Will I regret not having a second child? Well…
Whether your answer is affirmative or negative, or you’re still confused about having a second child, read this guide until the end.
I have just one simple objective in this article: CLARITY.
To provide all the necessary information, you’ll need to make a decision that best fits your interest.
Also, whether you decide to have a second child or not, both decisions are equally valid, with their pros and cons.
These are some of the major things we’ll discuss in this guide.
Why Do Some Mothers Regret Having A Second Child?
Regrets are testaments of our limitations as humans.
And at some point in our lives, we’ll have to deal with regrets—it’s a reality we can’t outrun.
However, what matters most is how we handle regrets, how we deal with situations in the face of regrets, and, most importantly, how we strive to avoid occasions that lead to regrets.
Statistically, countless moms plus parents across the world have spilled how they regret having a second child, giving all sorts of reasons, and I can only tell you one thing:
THEY ARE NOT WRONG!
If we search for reasons some mothers or parents are not interested in having a second child, the reasons might be too much to collect.
This means there are many reasons why a second child is not welcome in some homes. Unfortunately, the reasons are so many that we can’t possibly talk about all of them in this guide.
That said, what we’ll be discussing in the following few paragraphs, is the most basic and common reasons why mothers regret having a second child.
Toxic Parenting From Childhood
Some mothers are raised in a toxic lifestyle during their childhood. They were never shown enough love and care. They didn’t witness a good, loving relationship between their parents—just nagging and abusing all day.
Such experience tends to set a model in their mental space subconsciously.
She becomes a victim of toxic parenting and subconsciously begins to play down her self-worth.
Maybe I’m not worth it. Perhaps I don’t deserve to be here. Maybe I don’t even deserve to exist at all.
She’ll say all that to herself.
She’ll feel it. She’ll believe it.
The continuity of that toxic experience makes it worse.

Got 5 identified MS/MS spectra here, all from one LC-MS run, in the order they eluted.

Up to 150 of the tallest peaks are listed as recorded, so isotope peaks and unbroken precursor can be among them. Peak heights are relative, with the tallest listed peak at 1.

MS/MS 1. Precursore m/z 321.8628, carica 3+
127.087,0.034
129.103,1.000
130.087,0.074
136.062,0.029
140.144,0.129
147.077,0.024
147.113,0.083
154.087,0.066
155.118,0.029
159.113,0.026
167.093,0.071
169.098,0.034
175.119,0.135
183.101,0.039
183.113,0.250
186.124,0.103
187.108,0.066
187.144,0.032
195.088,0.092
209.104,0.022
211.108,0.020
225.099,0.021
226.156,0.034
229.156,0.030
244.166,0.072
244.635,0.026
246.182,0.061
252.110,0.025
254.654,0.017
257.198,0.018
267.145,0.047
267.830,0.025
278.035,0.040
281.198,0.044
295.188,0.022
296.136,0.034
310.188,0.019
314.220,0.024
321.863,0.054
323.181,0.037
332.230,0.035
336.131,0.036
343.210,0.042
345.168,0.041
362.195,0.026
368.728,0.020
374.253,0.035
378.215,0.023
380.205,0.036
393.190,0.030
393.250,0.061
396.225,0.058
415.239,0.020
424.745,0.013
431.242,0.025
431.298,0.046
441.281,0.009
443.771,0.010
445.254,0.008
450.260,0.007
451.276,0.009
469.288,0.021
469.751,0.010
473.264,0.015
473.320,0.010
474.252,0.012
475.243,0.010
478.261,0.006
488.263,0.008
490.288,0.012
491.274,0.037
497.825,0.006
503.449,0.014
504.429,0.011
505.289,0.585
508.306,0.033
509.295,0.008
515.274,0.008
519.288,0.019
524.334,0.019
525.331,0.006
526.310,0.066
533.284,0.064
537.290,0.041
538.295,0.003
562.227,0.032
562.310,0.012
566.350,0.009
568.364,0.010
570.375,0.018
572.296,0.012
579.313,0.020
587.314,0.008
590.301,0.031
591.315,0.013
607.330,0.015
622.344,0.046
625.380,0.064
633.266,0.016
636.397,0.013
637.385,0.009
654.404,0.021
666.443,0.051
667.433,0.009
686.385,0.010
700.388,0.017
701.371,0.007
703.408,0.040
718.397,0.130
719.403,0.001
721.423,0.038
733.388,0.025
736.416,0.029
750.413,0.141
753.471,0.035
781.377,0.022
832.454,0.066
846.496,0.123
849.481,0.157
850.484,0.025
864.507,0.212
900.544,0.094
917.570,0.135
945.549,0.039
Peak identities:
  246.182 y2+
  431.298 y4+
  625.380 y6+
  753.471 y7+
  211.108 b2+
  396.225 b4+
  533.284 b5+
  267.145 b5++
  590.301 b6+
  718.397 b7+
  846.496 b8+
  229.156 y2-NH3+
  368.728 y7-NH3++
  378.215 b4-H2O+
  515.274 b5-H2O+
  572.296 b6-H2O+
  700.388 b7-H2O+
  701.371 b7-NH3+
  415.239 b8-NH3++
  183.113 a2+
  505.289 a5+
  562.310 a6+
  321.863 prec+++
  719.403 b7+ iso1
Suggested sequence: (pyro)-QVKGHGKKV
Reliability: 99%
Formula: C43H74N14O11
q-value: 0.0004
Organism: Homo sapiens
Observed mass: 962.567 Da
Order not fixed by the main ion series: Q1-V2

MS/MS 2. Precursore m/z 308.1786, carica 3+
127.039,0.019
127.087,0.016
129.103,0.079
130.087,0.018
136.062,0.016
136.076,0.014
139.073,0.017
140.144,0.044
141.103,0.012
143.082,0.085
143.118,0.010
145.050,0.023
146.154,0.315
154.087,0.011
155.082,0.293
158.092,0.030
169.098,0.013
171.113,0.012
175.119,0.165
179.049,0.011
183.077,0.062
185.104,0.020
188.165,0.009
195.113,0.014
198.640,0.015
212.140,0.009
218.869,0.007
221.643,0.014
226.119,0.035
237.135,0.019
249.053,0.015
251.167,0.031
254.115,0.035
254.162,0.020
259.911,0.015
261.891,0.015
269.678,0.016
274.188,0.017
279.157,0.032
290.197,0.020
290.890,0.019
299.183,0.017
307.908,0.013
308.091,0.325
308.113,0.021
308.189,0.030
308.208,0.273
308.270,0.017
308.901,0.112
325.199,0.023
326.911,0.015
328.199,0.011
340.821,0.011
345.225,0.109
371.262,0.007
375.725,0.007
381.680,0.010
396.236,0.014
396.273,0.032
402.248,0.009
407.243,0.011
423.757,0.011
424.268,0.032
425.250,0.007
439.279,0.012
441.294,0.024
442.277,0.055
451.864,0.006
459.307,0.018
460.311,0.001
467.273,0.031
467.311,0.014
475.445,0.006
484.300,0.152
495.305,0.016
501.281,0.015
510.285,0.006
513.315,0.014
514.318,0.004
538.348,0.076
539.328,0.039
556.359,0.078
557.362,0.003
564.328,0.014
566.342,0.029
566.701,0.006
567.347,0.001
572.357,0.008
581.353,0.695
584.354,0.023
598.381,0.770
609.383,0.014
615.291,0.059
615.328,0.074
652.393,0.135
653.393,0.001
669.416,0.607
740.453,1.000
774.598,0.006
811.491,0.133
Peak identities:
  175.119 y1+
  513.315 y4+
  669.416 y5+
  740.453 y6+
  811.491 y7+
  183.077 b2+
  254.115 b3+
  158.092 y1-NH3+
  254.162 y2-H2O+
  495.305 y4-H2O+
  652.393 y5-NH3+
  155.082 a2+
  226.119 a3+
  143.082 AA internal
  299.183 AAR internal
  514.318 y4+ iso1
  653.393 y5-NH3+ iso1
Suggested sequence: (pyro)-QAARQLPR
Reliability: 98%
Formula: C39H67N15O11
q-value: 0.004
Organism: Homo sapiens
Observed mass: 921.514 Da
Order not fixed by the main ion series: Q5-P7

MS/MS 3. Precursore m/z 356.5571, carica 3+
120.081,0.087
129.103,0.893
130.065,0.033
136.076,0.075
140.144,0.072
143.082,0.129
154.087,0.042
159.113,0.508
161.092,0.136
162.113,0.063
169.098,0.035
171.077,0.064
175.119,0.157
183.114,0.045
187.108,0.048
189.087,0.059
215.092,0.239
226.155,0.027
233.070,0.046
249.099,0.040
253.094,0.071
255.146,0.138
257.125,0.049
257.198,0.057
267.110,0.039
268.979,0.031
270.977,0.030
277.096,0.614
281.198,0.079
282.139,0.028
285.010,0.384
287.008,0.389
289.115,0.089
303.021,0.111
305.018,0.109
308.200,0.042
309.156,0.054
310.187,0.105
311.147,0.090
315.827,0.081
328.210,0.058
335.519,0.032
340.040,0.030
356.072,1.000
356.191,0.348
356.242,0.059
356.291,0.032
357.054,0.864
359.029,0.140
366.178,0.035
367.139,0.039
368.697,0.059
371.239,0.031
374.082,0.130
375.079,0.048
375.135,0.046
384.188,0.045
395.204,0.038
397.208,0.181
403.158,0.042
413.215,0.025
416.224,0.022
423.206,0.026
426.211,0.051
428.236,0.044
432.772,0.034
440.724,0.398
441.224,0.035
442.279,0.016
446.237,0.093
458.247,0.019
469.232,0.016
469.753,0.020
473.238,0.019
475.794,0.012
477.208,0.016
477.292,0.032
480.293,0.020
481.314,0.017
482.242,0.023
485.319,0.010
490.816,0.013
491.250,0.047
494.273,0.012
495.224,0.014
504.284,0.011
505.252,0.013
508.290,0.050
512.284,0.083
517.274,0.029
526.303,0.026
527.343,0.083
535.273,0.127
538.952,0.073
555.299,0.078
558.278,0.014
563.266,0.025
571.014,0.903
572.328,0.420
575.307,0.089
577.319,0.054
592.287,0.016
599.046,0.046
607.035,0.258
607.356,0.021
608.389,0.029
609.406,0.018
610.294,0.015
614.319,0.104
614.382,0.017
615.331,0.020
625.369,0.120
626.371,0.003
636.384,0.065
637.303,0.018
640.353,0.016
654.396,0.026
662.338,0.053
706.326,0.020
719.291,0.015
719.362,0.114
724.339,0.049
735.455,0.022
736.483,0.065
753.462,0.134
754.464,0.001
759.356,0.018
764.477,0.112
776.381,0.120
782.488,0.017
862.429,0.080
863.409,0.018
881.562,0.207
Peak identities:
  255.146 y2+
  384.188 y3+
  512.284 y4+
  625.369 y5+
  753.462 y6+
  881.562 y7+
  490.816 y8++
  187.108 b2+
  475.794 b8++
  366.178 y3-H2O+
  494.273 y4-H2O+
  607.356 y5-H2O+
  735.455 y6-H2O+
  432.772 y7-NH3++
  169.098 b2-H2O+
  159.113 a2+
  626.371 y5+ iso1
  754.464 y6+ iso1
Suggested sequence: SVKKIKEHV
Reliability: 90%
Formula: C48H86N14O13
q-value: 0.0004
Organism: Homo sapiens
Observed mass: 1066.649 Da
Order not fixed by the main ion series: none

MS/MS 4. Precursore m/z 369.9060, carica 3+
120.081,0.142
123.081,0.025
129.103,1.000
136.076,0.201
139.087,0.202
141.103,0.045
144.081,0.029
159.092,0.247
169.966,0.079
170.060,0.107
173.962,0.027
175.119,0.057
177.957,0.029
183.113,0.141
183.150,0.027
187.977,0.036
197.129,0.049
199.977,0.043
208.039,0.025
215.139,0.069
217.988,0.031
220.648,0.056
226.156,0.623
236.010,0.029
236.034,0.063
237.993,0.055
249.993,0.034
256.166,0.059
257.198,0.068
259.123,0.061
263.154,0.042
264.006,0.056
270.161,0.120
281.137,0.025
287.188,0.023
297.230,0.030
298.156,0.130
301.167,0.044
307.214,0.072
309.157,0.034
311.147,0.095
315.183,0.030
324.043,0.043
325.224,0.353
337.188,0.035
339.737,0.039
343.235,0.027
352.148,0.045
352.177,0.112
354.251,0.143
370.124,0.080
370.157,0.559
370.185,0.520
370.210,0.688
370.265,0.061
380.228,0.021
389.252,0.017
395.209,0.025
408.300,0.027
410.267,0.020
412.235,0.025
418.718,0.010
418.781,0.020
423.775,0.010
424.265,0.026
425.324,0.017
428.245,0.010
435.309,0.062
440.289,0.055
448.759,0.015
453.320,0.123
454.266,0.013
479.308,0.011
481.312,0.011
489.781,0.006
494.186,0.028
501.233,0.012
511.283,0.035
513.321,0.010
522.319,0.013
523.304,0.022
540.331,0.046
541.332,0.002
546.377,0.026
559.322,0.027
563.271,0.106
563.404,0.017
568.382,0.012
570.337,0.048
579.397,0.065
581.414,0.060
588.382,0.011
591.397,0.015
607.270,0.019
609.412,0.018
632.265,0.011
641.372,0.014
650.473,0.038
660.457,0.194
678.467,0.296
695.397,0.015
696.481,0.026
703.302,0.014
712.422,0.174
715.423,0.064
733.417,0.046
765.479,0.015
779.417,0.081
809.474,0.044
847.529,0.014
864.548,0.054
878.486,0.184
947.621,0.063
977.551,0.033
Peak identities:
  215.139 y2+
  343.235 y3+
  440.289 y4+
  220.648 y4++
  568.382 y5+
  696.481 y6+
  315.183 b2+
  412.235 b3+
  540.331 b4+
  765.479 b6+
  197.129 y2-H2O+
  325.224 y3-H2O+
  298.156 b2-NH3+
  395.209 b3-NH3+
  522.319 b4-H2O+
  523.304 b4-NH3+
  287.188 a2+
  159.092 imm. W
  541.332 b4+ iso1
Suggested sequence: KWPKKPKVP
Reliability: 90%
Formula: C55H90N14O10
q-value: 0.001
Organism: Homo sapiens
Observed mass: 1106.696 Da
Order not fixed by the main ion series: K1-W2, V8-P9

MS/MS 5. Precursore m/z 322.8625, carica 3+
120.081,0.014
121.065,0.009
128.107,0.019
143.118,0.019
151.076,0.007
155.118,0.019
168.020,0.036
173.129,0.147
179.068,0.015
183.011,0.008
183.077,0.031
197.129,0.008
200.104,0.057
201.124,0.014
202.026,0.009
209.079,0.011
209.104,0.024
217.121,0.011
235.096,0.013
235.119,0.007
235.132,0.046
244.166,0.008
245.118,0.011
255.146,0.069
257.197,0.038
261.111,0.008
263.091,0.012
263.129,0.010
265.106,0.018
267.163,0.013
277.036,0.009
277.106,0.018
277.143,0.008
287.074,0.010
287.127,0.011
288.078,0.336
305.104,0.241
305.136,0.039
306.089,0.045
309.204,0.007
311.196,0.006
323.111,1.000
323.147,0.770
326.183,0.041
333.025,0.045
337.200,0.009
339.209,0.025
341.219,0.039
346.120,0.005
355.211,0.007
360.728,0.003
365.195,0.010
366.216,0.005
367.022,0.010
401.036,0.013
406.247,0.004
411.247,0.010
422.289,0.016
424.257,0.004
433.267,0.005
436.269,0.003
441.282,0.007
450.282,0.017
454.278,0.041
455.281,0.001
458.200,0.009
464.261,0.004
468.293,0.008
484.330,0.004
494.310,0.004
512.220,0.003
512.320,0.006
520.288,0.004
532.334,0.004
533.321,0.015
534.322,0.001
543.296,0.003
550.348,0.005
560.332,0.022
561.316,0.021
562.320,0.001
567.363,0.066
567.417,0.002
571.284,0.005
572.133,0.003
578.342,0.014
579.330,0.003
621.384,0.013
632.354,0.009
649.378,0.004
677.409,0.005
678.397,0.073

Hatred sets in—hatred for the parents.
Before long, she’ll begin to hate herself too.
This goes on long enough, and she begins to project the same hatred toward those around her.
Mothers like this grow up resolving to never be like their parents (if they ever become a parent)
But something happens along the way.
They finally meet that guy who makes them feel good about themselves, that guy who restores their lost self-worth and who makes up for their lost childhood. Then they fall in love and, eventually, get married.
After the first child, the guy wants another one, and in most cases, she’ll give in because she loves her home.
All this while, she might not have recognized the toxic patterns she subconsciously inherited from her parents.
Understand this: as humans, when we complain too much about a particular subject (maybe our parents, political leaders, etc.), when we finally become a leader or parent, we tend to become what we once fought against.
So now, as a parent, feeling the heat of taking care of more than one child, sacrificing her time and comfort for the sake of the children, she begins to pass off her toxic experience (in the form of stress, anxiety, and all of that) on them.
But sooner than later, she’ll recognize what she has done. And once again, she’ll hate herself for it.
The children will also despise her for it once they reach the age of reasoning.
Not just that. They’ll despise themselves as well. And so the cycle goes on and on.
Having more than one child in such a situation is worse because she could have easily corrected the whole thing if she had only one child.
But what if I settled for just one child? Perhaps the situation would’ve been different. Perhaps I could easily recognize the need of the child because I only have that one child to focus on.A thought from one of the mothers who regretted having a second child
Childbirth Plus Post-partum Depression
The whole experience from pregnancy to childbirth is not child’s play. And sometimes, post-partum depression (depression that occurs after delivery) kicks in.
Some mothers who gave birth to more than one kid complained bitterly about the multiple times they suffered labor complications and post-partum depression.
And one of the major problems with post-partum depression is that it f_cks up the mind very badly.
So when a woman experiences such on multiple occasions, she sees things differently.
Having discovered what is happening to her, regrets and anger pile up.
Sometimes, the mother begins to lash out at the kids because of her anxiety and numerous mood swings (byproducts of depression)
Understand this: depression in its outward form is anger and is usually expressed through aggression—it’s a chain reaction.
That’s precisely why depression is dangerous, not just to the bearer but to the outside world.
The Daily Struggles Of Motherhood
What some mothers regretted wasn’t just about having kids but the responsibilities, struggles, and limitations that come with it.
This is because the moment a woman gives birth, it’s expected that she prioritizes the baby’s needs over hers.
She can’t do whatever she likes at whatever time she sees fit.
So it seems like her freedom is gradually slipping off her hands.
No one is fully happy when their freedom is taken away, not even by a baby.
Perhaps she decides to endure till the child is old enough.
Since she has already decided, she’s not going through such a process again.
Augustine Brown said her children are the best things that have ever happened to her, while she also said, “what I’m struggling with is that it feels like their amazing life comes at the expense of my own.”
Another mother said, “I felt oppressed by my constant responsibility for them.”
This is undoubtedly one of the most prevalent reasons some mothers regret having a second child.
It’s also one of the reasons I completely agree to.
I mean, what’s the point of giving birth to several kids you can’t possibly take care of?